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Tang Lu et al v. Countrywide Bank


April 26, 2013


The opinion of the court was delivered by: Robert C. Jones United States District Judge


This is a residential foreclosure avoidance case. Pending before the Court is Defendants' Motion for Judgment on the Pleadings (ECF No. 12). Because Plaintiffs have not timely responded, and for the reasons given herein, the Court grants the motion, with leave to amend in


Plaintiffs Wei Tang Lu and Feng Ling Situ purchased real property at 600 Beckton Park Ave., Las Vegas, NV 89178 (the "Property") as joint tenants with right of survivorship, giving

Countrywide KB Home Loans ("Countrywide") a $196,910 promissory note, and giving Mortgage Electronic Registration Systems, Inc. ("MERS") a deed of trust ("DOT") against the securing the loan. (See Deed, Jan. 17, 2008, ECF No. 13-1; DOT 1--3, Jan. 16, 2008, ECF No. 13-2). First American Title Co. ("First American") was the trustee on the DOT. (See DOT 2). MERS later assigned both the DOT and the underlying debt to BAC Home Loans ("BAC"), (see Assignment, Nov. 17, 2009, ECF No. 13-3), which MERS was able to do in its capacities as beneficiary of the DOT and Countrywide's nominee, respectively, and which cured the split in the mortgage created at inception via the use of MERS as the beneficiary see Edelstein v. Bank of N.Y. Mellon, 286 P.3d 249, 258--62 (Nev. 2012). The same

day, BAC substituted Recontrust Co., N.A. as trustee. (See Substitution, Nov. 17, 2009, ECF No.

next day, LSI Title Co., purportedly as agent for Recontrust, filed a Notice of Default based upon a default of unspecified amount since July 1, 2009. (See NOD, Nov. 18, 2009, ECF No. 13-5). Recontrust noticed a trustee's sale for April 22, 2010. (See Notice of Sale, Apr. 2, 2010, ECF No. 13-6). However, Recontrust rescinded the NOD on the scheduled sale

See Rescission, Apr. 22, 2010, ECF No. 13-7).

Plaintiffs sued Defendants Countrywide, BAC, MERS, and Merscorp, Inc. in pro se in this Court on seven causes of action: (1) fraud; (2) Real Estate Settlement Procedures Act ("RESPA"); (3) "fraudulent foreclosure"; (4) Fair Debt Collection Practices Act ("FDCPA"); (5) Truth in Lending Act ("TILA"); (6) "fraudulent assignment"; and (7) "notary fraud." The Court denied Plaintiffs' motion for a preliminary injunction, because Plaintiffs had not at that time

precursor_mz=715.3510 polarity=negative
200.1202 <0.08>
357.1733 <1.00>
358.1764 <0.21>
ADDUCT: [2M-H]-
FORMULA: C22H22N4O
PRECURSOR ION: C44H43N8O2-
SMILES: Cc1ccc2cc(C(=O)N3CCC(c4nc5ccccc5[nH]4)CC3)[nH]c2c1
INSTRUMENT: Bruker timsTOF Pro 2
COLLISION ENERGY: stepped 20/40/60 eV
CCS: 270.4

Defendant and presented no claims or evidence indicating that they were likely to succeed on the merits. Defendants have now moved for judgment on the pleadings, adducing the public records cited, supra, to their request for judicial notice.


"After the pleadings are closed-but early enough not to delay trial-a party may move for judgment on the pleadings." Fed. R. Civ. P. 12(c). The standards governing a Rule 12(c) motion are the same as those governing a Rule 12(b)(6) motion. See Dworkin v. Hustler ., 867 F.2d 1188, 1192 (9th Cir. 1989) ("The principal difference . . . is the time of filing. [T]he motions are functionally identical . . . .").

A motion to dismiss under Rule 12(b)(6) tests the complaint's sufficiency. See N. Star Int'l v. Ariz. Corp. Comm'n, 720 F.2d 578, 581 (9th Cir. 1983). When considering a motion to under Rule 12(b)(6) for failure to state a claim, dismissal is appropriate only when the complaint does not give the defendant fair notice of a legally cognizable claim and the grounds on which it rests. See Bell Atl. Corp. v. Twombly, 550 U.S. 544, 555 (2007). In considering

the complaint is sufficient to state a claim, a court takes all material allegations as true and construes them in the light most favorable to the plaintiff. See NL Indus., Inc. v. Kaplan, 792 F.2d 896, 898 (9th Cir. 1986). A court, however, is not required to accept as true allegations that merely conclusory, unwarranted deductions of fact, or unreasonable inferences. See Sprewell v. Golden State Warriors, 266 F.3d 979, 988 (9th Cir. 2001). A formulaic recitation of a cause of action with conclusory allegations is not sufficient; a plaintiff must plead facts showing that a claim is plausible, not just possible. Ashcroft v. Iqbal, 556 U.S. 662, 677--79 (2009).